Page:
With hundreds of thousands of films out on the market, it is difficult to actually go to Blockbuster or log onto Netflix and decide what movies are good to see. The Filmosophy Club offers the perfect solution to this everyday movie dilemma because it focuses on films and appreciation for them. The club meets in Room 401 at lunch on Thursdays with English and Film Analysis teacher Galen Rosenberg as adviser.
According to club president senior Christian Koch, there are only about 10 members at the meetings on any given day.
“We may watch a short film and discuss it or talk about film in general,” Christian said. “Valuable resources include what we have learned in Film Analysis or this huge book in Mr. Rosenberg’s room ‘1001 Movies You Must Watch Before You Die.’”
General movie talk is common during club meetings.
“We usually talk about what movies we’ve seen or what movies we want to see; sometimes we analyze them, sometimes we debate about them, sometimes we diss them,” senior Maris Colcord said. “Some meetings we end up going from movies to deep talks about life. Mr. Rosenberg joins in sometimes, too.”
Some club members discuss other forms of film, and events in the film world.
“We talk about different film topics,” senior Pedro Parodi said. “It ranges from the Academy Awards, movies with cross dressing, short films, or the more artistic side of film. If it is related to film, the topic is game.”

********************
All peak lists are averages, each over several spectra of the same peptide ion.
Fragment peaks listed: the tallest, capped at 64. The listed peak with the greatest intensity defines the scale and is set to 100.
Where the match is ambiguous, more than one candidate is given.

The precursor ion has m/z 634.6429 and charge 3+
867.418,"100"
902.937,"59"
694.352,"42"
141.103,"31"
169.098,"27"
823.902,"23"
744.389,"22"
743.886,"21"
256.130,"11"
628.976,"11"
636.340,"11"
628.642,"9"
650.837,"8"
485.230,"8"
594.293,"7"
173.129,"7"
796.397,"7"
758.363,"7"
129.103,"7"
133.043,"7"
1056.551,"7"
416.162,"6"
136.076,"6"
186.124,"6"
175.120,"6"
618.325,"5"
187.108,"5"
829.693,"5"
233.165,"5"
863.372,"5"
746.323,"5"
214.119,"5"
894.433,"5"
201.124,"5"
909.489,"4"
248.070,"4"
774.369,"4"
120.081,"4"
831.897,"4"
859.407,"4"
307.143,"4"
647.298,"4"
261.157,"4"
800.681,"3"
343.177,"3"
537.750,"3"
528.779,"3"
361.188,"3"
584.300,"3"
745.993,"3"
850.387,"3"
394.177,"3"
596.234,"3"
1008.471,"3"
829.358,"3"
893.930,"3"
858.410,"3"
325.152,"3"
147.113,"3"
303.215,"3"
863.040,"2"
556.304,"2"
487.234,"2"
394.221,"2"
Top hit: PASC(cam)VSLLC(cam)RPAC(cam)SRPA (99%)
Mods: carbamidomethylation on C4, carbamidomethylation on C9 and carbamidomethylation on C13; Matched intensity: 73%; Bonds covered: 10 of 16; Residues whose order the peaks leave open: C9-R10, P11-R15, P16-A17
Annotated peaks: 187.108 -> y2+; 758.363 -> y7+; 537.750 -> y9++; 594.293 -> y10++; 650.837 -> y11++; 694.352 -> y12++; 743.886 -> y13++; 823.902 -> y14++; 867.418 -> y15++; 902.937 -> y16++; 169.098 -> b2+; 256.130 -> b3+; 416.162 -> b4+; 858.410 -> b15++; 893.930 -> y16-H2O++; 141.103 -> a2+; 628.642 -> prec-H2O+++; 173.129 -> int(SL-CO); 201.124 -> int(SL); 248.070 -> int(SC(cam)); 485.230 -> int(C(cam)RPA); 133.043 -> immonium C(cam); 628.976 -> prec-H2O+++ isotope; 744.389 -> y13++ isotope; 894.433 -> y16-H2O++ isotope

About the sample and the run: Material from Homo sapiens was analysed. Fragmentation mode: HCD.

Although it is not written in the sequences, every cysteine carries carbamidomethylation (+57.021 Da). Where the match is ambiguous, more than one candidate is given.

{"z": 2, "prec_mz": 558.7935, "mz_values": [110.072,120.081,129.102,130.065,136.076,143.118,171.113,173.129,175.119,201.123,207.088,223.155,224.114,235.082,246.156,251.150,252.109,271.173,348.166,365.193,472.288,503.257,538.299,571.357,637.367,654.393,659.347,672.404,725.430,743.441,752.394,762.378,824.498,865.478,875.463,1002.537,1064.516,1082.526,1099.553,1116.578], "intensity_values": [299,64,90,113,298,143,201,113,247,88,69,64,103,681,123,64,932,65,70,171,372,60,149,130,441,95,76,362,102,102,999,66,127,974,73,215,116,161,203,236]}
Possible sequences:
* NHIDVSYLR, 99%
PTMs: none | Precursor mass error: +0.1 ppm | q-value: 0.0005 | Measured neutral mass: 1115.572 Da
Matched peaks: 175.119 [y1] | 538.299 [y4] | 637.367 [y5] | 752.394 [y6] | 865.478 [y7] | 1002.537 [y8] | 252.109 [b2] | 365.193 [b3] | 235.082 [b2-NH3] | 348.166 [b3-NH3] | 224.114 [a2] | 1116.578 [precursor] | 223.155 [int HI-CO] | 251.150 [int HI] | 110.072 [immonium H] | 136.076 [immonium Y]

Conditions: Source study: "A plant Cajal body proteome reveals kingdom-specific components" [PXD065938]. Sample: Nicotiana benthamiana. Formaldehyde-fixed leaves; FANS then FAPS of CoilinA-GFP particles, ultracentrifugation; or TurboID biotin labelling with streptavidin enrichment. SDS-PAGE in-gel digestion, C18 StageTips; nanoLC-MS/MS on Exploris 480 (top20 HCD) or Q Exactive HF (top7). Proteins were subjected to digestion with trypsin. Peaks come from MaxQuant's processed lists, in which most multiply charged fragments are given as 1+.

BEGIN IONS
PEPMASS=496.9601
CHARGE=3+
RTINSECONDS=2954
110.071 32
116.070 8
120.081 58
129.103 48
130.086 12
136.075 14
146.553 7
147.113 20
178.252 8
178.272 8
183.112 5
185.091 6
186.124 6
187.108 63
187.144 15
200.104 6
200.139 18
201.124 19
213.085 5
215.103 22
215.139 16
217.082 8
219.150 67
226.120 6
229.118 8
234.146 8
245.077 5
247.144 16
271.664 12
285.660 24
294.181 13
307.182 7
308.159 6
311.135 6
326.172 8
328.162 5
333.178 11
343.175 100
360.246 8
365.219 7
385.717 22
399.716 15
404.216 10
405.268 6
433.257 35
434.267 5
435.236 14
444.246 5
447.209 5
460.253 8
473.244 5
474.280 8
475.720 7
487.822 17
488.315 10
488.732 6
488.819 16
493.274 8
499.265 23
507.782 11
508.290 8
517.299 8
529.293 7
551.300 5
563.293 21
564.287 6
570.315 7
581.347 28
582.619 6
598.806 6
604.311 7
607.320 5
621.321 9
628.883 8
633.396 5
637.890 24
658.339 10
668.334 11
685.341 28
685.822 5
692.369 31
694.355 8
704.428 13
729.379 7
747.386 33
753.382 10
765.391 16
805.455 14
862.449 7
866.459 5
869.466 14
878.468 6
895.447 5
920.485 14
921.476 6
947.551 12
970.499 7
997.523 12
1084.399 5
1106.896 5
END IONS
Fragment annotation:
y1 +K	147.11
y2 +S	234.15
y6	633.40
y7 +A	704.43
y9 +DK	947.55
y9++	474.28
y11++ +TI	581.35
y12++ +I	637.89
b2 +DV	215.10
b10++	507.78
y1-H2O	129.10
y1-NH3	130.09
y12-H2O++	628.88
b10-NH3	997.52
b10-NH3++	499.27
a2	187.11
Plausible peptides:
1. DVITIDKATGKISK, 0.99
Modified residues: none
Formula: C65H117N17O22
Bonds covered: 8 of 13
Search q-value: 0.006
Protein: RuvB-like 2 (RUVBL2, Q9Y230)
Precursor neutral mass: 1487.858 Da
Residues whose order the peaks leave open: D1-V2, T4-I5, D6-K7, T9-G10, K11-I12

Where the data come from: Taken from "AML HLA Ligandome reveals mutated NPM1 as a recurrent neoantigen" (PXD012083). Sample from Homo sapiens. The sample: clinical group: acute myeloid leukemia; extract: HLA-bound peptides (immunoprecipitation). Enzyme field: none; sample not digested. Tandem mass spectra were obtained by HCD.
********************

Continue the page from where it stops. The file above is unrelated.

While the club has not yet been able to watch an entire film due to time restraints, it watches many short films as a group and then discusses them afterward. Videos from youtube.com that are funny, entertaining or artistic are also part of the club’s agenda.
Filmosophy Club members are also passionate about making their own movies. Some of the club members recently got together and made a short 12-minute film together. Called “Refuge,” it tells the story of a man whose plane crashes into a mental ward disguised as a hotel. The main character, played by senior Ben Colman, spends the duration of the film trying to escape the wrath of “insane people” occupying the ward — yet at the end becomes crazy himself. The film was directed by Christian and shot in a friend’s backyard.
“‘Refuge’ never went anywhere besides a small project, unfortunately,” Pedro said. “We did not finish it and we do not plan on finishing it. It was a good thing the experiment with, but we really needed a solid screenplay to go anywhere with it.”
The club is not currently working on another collaborative project such as “Refuge,” but its many senior members are enrolled in the Film Analysis class. All these seniors are applying techniques and skills used in the club to their end-of-the-year research papers and film projects.
Being part of the Filmosophy Club deepens one’s movie-watching experience. While at first, many movie-goers are unable to see the artistic elements of a film, upon analyzing and looking at it closely they can appreciate it more.
“[Filmosophy] Club has helped me get a new perspective on how to view different films,” Marisa said. “People look at things differently, and listening to how different people can look at the same film from different angles helped me kind of change the way I look at movies — I look more holistically at the full thing now.”
“My favorite thing about Filmosophy Club is the freedom to talk about any movie I want and not be constrained by a reinforced curriculum,” Pedro said.